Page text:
Students Sue Turnitin Anti-Plagiarism Service For Copyright Infringement

A civil suit seeks $900,000 in damages for six copyright registrations the students obtained for papers that parent company iParadigms archived.

K.C. Jones, Contributor

April 3, 2007

4 Min Read

Four students have turned the tables on a plagiarism detection company by suing for copyright infringement.

Two students from Virginia's McClean High School and two from Desert Vista High School in Arizona filed a civil suit against iParadigms in U.S. District Court on March 19. The complaint, filed in the Eastern District of Virginia, claims that the company's Web-based anti-cheating system, Turnitin, illegally archives students' work without their permission.

The complaint states that iParadigms contracts with the school districts to check students papers and then archives them without payment to, or consent from, the authors. It explains that students at McClean are required to agree to iParadigms' terms or take a "zero" for their assignments, or attend another school. The Arizona students face similar choices.

The students also claim that the anti-plagiarism system violates educational privacy laws by retaining personal information about them. They are seeking a jury trial, injunctive relief, and an award totaling $900,000 in damages for six copyright registrations the students obtained for papers that iParadigms archived. That is the maximum allowed under copyright infringement laws. The students are not named because they are minors.

James Rittinger, iParadigms' attorney, said the claims are "not supported by the facts and the law. We believe that everything Turnitin does is legal and appropriate, and we're going to defend the case vigorously."

The outcome of the lawsuit could have wide-ranging implications since iParadigms claims to archive 100,000 papers from thousands of institutions a day.

"The Turnitin system is capable of detecting only the most ignorant or lazy attempts at plagiarism by students without significant monetary resources, and is ineffective if a plagiarist does anything aside from virtually exactly copying another's work, or obtains his or her paper from a pay Web site," the complaint states. "As such, the Turnitin system serves no public interest whatsoever. Despite these staggering limitations, the Turnitin system is -- on information and belief -- used by hundreds of institutional clients in more than 70 countries."

Rittinger said the system works very well. "The best evidence of that is who uses it," he said. "In other words, you don't have to take our word for it. Take the word of the 7,000 institutions that use it, instead of the words in one lawyer's complaint. Obviously, the people who use it believe it works."

The plaintiffs' attorney Robert A. Vanderhye said during an interview Tuesday that dozens of people have contacted him since newspapers published stories about the lawsuit. The retired intellectual property lawyer is representing the four students pro bono and said he does not foresee adding more plaintiffs because of procedural difficulties.

iParadigms' Web site states that archiving is probably the most legally sensitive aspect of the service. It states that if a student agrees to archiving, there is no issue. "Otherwise, the archival raises the issue of whether the conversion of a work to electronic form, and maintenance of it in a database, constitutes a 'fair use' of the work."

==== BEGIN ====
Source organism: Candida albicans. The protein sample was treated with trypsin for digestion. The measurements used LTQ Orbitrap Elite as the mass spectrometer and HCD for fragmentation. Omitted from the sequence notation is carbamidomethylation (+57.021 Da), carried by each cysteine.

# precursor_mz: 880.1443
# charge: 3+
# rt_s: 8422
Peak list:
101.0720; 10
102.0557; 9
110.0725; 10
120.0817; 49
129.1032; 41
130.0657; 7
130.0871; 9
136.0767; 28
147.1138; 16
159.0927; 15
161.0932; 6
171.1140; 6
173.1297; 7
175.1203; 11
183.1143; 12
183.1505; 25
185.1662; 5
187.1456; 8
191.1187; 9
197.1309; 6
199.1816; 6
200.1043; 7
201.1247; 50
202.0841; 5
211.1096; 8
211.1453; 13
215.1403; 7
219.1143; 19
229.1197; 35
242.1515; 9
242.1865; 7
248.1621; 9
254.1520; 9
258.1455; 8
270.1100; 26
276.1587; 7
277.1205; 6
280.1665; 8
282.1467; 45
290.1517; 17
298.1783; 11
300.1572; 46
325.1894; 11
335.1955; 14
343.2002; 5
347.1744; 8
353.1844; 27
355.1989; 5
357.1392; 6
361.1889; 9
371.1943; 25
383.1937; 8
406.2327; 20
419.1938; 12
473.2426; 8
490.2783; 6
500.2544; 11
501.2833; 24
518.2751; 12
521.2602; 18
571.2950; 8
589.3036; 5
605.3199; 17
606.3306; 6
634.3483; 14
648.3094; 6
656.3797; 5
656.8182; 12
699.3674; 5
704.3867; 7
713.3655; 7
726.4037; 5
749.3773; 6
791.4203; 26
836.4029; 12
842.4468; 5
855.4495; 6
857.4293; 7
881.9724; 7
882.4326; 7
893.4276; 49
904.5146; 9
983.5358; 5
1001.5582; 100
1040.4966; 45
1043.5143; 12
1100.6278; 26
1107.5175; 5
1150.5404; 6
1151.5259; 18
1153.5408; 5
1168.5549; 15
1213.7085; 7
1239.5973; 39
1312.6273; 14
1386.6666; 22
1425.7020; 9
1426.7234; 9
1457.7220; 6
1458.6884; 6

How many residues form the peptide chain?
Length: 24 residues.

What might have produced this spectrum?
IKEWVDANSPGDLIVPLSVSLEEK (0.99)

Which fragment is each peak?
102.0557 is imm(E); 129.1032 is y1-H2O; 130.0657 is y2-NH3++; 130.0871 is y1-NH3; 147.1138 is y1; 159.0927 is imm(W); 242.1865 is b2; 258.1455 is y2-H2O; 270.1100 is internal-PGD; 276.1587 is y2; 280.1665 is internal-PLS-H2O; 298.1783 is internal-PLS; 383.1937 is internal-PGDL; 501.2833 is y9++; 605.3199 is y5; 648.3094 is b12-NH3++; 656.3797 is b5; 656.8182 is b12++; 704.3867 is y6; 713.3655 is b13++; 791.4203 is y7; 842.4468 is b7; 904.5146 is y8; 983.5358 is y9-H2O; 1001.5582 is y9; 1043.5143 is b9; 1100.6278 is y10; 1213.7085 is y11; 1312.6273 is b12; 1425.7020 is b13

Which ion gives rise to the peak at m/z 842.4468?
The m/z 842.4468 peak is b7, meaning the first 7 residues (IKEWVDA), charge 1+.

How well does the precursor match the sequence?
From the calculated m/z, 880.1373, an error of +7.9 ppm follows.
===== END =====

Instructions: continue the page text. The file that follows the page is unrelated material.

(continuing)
The company argues that nonprofit educational uses are fair, under most circumstances, but the Turnitin system is commercial. The company explains that the use is fair because the work is archived only to create a digital fingerprint, which does not impair marketability, and that the work is not copied, displayed, or published in its entirety.

"The minimal use of a student's work to ferret out plagiarism in others' works, without making the work itself available to the public, is a fair use that does not infringe any copyright which may be present in the archived work," iParadigms' legal argument states.

The students' complaint contradicts iParadigms' claims. It states that the company may send complete manuscripts to clients upon request, without the students' permission, and the company puts its own copyright notice on them.

Rittinger said the company does not send the students' complete manuscripts out. He said iParadigms claims rights to it own system, but it does not claim rights to the students' work.

The lawsuit argues that the students requested that their papers not be archived, and the company ignored their requests. It also states they will not have control over the archived works in the future unless the court intervenes.

"I feel that these students have been badly wronged," Vanderhye said during an interview. "They have been abused by a corporation solely for profit and I want to rectify that situation."

In the legal documents, he called iParadigms' infringement the "quintessence of hypocrisy, essentially stealing students' unpublished manuscripts," while alleging they are protecting against intellectual theft.

"I find that quite ironic," he added.

Editor's note: This story was expanded at 4:55 p.m. to add a response from iParadigms' attorney.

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